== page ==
Wednesday, February 25, 2009

Can we find new uses for our empty pubs to benefit the community?









I have been thinking about two problems and wondering if they could be brought together to create two solutions.

We have been approached countless times by community groups who are desperate for a building from where they can run their organisations. Urban First Aid for instance would like somewhere to store their first aid stuff and to train their first aiders and for a little office. The Polish community would like their own Polish club. The Liverpool African Association would like a centre, the Indian Protestants would like somewhere they could turn into a small church and Open Circle would like a youth club - and I could go on at length.

But we don't have any buildings and we don't have any money to provide any buildings.

What we do have though, is an increasing number of shut-down pubs. I have not counted them all, but there are probably 10 in our ward alone. They mainly have "For Sale" or "To Let" signs outside but we all know they will stay empty. Nobody is buying pubs and I cannot see any time when they will. Even the Phythian with its controversial planning permission for a bar, shop and flats, shows no sign of work starting. In fact it is beginning to fall down now.

They are key features on every street, certainly in Kensington, although there are some in Fairfield too, and at key locations, but now they are blighting the area and taunting us because we now have even fewer community hubs.

It makes perfect sense for these pubs to be given to the community to refurbish appropriately and move into, for their various group activities.

The challenge is to find a way to make it financially viable for both parties. The pub buildings are probably of low market value although they are probably on balance sheets at much higher figures, using historical data. It would create a loss on the Profit and Loss account to write them down. But if we could persuade breweries to take this hit, and consider instead the benefits to cash-flow of not having to pay utilities or rates or insurance on the pubs, it could make sense for them to just hand them over. I certainly don't see any of these pubs being sold on the open market and I dont see a rush of new tenants willing to take on a failed pub either. I don't know how much business rates a pub pays, can anyone let me know? A guestimate will do for these Kensington pubs.

If the brewery handed a pub over to a community group, permanently, that group could then apply for funding for refurbishment work to make it fit for purpose, capital funding is much easier to get than revenue funding.

The challenge would be for the group in its new premises to become self-sustaining, because the rates, utilities, insurances and repairs - all those things the breweries are currently paying, would still have to be paid. I think perhaps at that point, an organisation in receipt of a free building and capital refurb funding would have to knuckle down to its own fundraising.

Obviously some would find it easier - a Polish club would be straightforward, presumably they would sell alcohol and would be guaranteed good custom (assuming the idea is popular within their community) so it would be a pub by any other name really.

The church could tithe its members.

But for some groups, they would need to rattle the collection tins, apply for grants, ask for sponsorship....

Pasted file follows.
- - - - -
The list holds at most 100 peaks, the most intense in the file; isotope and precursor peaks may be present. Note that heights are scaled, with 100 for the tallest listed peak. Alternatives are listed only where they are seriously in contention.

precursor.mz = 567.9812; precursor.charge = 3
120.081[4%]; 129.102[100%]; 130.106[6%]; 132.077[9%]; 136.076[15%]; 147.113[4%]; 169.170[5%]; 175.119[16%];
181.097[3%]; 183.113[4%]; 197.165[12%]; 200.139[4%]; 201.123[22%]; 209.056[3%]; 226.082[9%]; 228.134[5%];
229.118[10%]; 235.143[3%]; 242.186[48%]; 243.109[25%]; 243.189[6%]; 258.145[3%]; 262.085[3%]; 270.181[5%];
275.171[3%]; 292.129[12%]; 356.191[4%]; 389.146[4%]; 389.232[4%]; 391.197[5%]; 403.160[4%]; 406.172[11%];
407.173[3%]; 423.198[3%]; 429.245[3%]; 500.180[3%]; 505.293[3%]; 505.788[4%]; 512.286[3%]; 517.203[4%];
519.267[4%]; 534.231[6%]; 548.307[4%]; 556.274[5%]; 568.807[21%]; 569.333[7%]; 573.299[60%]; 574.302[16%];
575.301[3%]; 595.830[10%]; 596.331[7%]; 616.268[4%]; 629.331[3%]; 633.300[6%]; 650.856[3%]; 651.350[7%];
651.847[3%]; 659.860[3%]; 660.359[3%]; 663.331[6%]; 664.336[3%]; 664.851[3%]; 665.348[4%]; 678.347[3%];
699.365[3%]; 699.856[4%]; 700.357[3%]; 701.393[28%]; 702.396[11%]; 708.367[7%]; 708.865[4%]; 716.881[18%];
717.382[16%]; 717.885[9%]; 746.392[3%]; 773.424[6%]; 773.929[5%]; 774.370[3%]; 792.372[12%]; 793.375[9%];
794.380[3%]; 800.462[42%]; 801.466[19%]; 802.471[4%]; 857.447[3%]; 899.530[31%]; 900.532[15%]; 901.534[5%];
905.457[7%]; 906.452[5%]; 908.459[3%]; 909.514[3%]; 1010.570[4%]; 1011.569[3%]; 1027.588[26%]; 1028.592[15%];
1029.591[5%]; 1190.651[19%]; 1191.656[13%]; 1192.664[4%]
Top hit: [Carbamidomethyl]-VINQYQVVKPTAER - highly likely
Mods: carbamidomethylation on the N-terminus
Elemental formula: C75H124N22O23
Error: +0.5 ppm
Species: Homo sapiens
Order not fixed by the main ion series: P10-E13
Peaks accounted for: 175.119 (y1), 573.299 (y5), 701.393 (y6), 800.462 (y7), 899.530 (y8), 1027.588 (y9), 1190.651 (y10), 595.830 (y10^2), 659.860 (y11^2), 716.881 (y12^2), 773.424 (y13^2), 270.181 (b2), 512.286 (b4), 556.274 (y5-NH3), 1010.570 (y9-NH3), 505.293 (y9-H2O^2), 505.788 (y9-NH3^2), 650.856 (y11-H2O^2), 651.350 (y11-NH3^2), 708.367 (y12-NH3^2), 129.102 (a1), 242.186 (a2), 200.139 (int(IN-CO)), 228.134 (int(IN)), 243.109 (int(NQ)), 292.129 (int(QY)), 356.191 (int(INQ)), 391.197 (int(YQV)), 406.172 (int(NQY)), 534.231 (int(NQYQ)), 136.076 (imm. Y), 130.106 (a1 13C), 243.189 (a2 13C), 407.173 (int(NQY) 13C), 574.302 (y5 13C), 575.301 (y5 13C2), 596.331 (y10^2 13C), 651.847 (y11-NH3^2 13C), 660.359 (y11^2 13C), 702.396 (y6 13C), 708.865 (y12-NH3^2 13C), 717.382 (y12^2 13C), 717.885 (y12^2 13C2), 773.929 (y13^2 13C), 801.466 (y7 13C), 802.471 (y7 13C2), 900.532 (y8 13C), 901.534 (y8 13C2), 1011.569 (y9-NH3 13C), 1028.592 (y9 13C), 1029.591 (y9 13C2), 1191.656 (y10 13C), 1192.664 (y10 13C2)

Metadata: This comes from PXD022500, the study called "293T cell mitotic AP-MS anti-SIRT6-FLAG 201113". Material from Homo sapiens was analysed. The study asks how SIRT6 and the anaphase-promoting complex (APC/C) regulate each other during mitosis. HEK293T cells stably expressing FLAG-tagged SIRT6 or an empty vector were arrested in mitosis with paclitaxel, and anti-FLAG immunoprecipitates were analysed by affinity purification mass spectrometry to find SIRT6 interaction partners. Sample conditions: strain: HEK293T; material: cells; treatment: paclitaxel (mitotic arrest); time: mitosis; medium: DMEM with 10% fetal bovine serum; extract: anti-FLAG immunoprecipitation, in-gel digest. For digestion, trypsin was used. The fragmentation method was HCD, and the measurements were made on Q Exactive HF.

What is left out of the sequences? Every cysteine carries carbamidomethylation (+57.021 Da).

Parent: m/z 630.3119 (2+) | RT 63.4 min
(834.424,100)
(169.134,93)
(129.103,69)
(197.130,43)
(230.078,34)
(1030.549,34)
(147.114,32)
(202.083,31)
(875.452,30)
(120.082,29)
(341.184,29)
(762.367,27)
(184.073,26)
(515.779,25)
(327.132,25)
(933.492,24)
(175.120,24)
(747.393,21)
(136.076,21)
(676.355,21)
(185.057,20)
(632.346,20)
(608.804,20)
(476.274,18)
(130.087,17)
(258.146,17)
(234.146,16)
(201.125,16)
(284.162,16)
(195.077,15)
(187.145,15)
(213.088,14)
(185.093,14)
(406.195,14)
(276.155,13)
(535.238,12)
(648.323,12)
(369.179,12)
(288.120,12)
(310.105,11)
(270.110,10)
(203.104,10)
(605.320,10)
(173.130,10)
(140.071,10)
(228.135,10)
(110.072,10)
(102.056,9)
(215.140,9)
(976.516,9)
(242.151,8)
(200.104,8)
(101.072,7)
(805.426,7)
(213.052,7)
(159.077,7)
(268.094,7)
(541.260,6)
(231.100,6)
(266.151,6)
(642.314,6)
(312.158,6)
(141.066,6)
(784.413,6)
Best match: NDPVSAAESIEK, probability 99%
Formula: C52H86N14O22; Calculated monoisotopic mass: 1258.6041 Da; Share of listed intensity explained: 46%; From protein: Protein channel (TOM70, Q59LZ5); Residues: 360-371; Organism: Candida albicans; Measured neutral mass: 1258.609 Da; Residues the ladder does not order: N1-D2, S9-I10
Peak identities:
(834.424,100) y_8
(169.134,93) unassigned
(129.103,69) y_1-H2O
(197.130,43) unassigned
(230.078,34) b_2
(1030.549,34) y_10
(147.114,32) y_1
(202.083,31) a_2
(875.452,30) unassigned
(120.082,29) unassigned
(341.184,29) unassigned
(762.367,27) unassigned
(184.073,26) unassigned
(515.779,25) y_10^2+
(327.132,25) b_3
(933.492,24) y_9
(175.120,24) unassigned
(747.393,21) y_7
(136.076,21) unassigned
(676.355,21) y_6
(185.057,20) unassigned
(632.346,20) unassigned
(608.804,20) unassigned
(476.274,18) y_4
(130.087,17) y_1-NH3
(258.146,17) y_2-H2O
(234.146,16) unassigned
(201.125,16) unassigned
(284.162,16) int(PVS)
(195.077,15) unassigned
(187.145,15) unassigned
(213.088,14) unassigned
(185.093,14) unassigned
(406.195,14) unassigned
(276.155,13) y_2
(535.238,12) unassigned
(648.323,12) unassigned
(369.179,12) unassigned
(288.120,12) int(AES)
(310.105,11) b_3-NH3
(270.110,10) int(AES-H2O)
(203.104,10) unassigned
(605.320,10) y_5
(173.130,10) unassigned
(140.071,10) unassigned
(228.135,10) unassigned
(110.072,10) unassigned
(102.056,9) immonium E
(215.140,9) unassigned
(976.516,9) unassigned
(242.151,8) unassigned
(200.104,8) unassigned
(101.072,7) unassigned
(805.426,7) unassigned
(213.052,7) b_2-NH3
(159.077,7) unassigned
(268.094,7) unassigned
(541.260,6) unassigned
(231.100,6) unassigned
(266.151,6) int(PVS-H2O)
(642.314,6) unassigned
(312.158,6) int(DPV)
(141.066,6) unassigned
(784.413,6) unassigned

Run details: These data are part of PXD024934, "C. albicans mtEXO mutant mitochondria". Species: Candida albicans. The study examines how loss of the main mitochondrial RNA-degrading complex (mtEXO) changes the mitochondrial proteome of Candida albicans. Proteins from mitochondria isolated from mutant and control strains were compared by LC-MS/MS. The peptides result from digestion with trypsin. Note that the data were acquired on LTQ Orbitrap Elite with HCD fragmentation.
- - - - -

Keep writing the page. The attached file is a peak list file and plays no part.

I am thinking seriously about approaching all the empty pub owners to ask them if they would be prepared to hand over their pubs to the community and then taking it from there. But I expect there are some obvious pitfalls I have failed to see, what do you think? Is this happening anywhere else?

3 comments:

scouseboy said...

With the credit crunch ,and staying in becoming the new going out, you will almost certainly have more redundant pubs in your ward!!

Laurence said...

Louise,

We have the same problem in Picton - 14 at the last count. The change in socialising habits, particularly amongst the under-25's and people buying cheap beer/wine at the supermarket, means that the corner pub isn't the same as it used to be and explains why they have gone out of business. We had some success last year when the Earle Marshall closed down and we managed to stop it being turned into a drugs rehab centre. Now, it's been reopened as a pub and is actually doing quite well under a new ownership. At the time they were built, pubs were built as working-class "public houses" for the local area and you can tell how profitable they were because of their rich architecture. It's difficult to find alternative uses when they close down and they become prone to vandalism and neglect. This is real shame for their historic significance and their place in the street scene. Your suggestion about asking the breweries to gift them to the local community makes sense as they would make ideal places for social centres and I think this would be easier in the economic downturn - perhaps even at a peppercorn rent. The main factor would, then, be future viability in the longer term - including an income stream to pay for services, upkeep and so on. Future WNF a possible option?

steve faragher said...

one of the problems is the owners/estate agents still think they can make bigmoney from the pubs (I have looed at the money they want and its just crackers amounts),when they should get real and just eb happy to make any money, afterall if the pub is empty then its costing them money, KensingtonVision would be intersted in getting one fo these palces and turning it into the radio station and our HQ, even maybe even generating some cash from runnigna healthy eating Cafe.....Toxteth TV took over a pub adn Dingle Opps IT centre is also in a pub, so they are examples we coudl go and see.
If it was cheap enough we'd be interested